Water vapour in the atmosphere can eventually condense on airborne particles such as dust and pollen into droplets of liquid water to form clouds. Clouds are not purely water vapour. Water vapour is a colourless gas; clouds are a collection of tiny droplets of liquid and frozen water mixed with water vapour and small particles that are light enough to float on air.
Because water vapour eventually condenses, producing clouds, it quickly becomes opaque (meaning it is no longer transparent). The tops of the clouds are able to reflect sunlight back into space, helping to keep the air underneath them cool. A process that cools the Earth by reflecting sunlight back into space is called an Albedo Effect. In the case of an albedo effect caused by cloud cover, it is more commonly known as Global Dimming. It is for this reason that cloudy days are usually cooler than sunny days.
At the moment, man-made water vapour is not contributing significant amounts to the global total, but that could change if Hydrogen Fuel Cells become widely used as they emit water vapour as an exhaust gas.
Methane is a very strong greenhouse gas. It is 21 times more effective than Carbon Dioxide at warming the atmosphere. Fortunately, it exists in much lower concentrations that Carbon Dioxide and it is thought to contribute to 20% of man-made global warming. It also stays in the atmosphere for about 1/10th of the time that Carbon Dioxide does.
Methane naturally occurs in the Earth's atmosphere as a result of the biodegrading of organic material by bacteria. Every time you pass wind, you may be emitting methane. In fact, livestock flatulence is thought to be a significant contributor to atmospheric methane levels. Other factors that contribute to the levels of methane in the atmosphere are agriculture (particularly Rice Paddies), Landfill, Coal Mining, Gas Production, Burning of Biomass, Termites and evaporation from oceans, freshwater and wetlands.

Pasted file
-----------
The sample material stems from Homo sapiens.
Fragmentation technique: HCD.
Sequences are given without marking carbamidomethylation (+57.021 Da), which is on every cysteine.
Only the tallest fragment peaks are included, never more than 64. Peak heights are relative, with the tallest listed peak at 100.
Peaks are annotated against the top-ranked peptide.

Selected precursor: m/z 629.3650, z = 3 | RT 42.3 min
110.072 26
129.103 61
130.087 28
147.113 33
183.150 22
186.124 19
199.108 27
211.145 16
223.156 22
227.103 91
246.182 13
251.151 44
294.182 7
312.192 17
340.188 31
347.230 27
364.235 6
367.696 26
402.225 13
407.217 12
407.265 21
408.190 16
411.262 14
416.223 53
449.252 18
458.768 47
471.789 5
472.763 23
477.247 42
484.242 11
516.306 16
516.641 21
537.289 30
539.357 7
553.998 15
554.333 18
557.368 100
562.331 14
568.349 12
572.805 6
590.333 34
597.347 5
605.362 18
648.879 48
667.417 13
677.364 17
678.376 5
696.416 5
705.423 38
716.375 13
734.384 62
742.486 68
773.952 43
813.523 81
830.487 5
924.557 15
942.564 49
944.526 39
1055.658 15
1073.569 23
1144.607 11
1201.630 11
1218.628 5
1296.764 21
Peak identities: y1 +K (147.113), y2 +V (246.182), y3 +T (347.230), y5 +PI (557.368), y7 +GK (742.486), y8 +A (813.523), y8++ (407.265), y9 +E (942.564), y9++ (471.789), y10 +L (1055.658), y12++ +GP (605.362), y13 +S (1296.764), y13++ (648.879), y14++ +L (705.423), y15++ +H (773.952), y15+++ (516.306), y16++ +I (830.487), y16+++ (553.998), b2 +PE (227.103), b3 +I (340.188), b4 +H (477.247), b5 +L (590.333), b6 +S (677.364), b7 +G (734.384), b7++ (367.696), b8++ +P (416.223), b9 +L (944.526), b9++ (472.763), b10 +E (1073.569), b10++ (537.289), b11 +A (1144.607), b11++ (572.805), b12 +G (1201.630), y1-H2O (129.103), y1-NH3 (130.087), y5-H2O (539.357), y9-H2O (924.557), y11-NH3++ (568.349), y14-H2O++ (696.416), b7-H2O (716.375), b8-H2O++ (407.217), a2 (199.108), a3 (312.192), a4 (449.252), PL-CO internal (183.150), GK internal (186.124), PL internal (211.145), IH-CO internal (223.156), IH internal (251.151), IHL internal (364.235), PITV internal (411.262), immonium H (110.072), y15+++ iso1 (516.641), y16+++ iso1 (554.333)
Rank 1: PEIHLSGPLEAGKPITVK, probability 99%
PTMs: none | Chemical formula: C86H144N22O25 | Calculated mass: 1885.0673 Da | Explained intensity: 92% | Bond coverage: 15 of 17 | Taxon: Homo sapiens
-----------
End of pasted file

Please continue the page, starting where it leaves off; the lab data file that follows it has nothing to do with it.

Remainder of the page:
Frozen methane exists below the sea floor in shallow oceans, created by decaying organic matter. It can also be found in permafrost. These deposits are called "Methane Hydrates". During periods of cool temperatures and high pressure, these deposits remain stable, slowly allowing some of the methane to escape. During warmer periods, these deposits can become very unstable, emitting tonnes of methane into the oceans, which then bubbles up to the surface and into the atmosphere. This is what is thought to have caused a sudden 7°C increase in global temperatures, 55 million years ago, although it is believed that the release was due to tectonic plate movements (earthquakes). The warming effect of the Methane lasted about 100,000 years.
Frozen methane hydrates could be used for cheap hydrogen production. The chemical formula for methane is CH4. The C stands for carbon and the H stands for hydrogen. The number 4 means that there are 4 hydrogen atoms (there is only 1 carbon atom) in each molecule of methane. The carbon can be bonded to another chemical, freeing up the hydrogen, which can then be used as a clean fuel. The problem is that, as yet, no process has been developed to safely extract the methane from the frozen deposits in large quantities without making them unstable. At the moment, the best treatment appears to be releasing methane from the permafrost and burning it as it emerges, producing carbon dioxide and water vapour (which are both weaker greenhouse gasses).
Methane is eventually cleared from the atmosphere in 10-12 years. It reacts with a compound of oxygen and hydrogen, called OH radicals. The end product is Carbon Dioxide and Water, both of which are greenhouse gasses. However, only a limited amount of OH radicals exist in the atmosphere and, when these are all used up, methane could remain in the atmosphere for hundreds or even thousands of years.
The quantities of methane in the atmosphere are currently 2.5 times the amount of pre-industrial levels. It may even be cheaper and easier in the short term to concentrate on reducing methane emissions than reducing carbon dioxide emissions.
Nitrous oxide has the greatest potential warming effect of all the greenhouse gases, being 200-300 times more effective at trapping heat than carbon dioxide. There is nearly a thousand times more carbon dioxide in the Earth's atmosphere than Nitrous Oxide so, whilst it has an extreme warming effect, it is not very abundant. It can remain in the atmosphere for 150 years.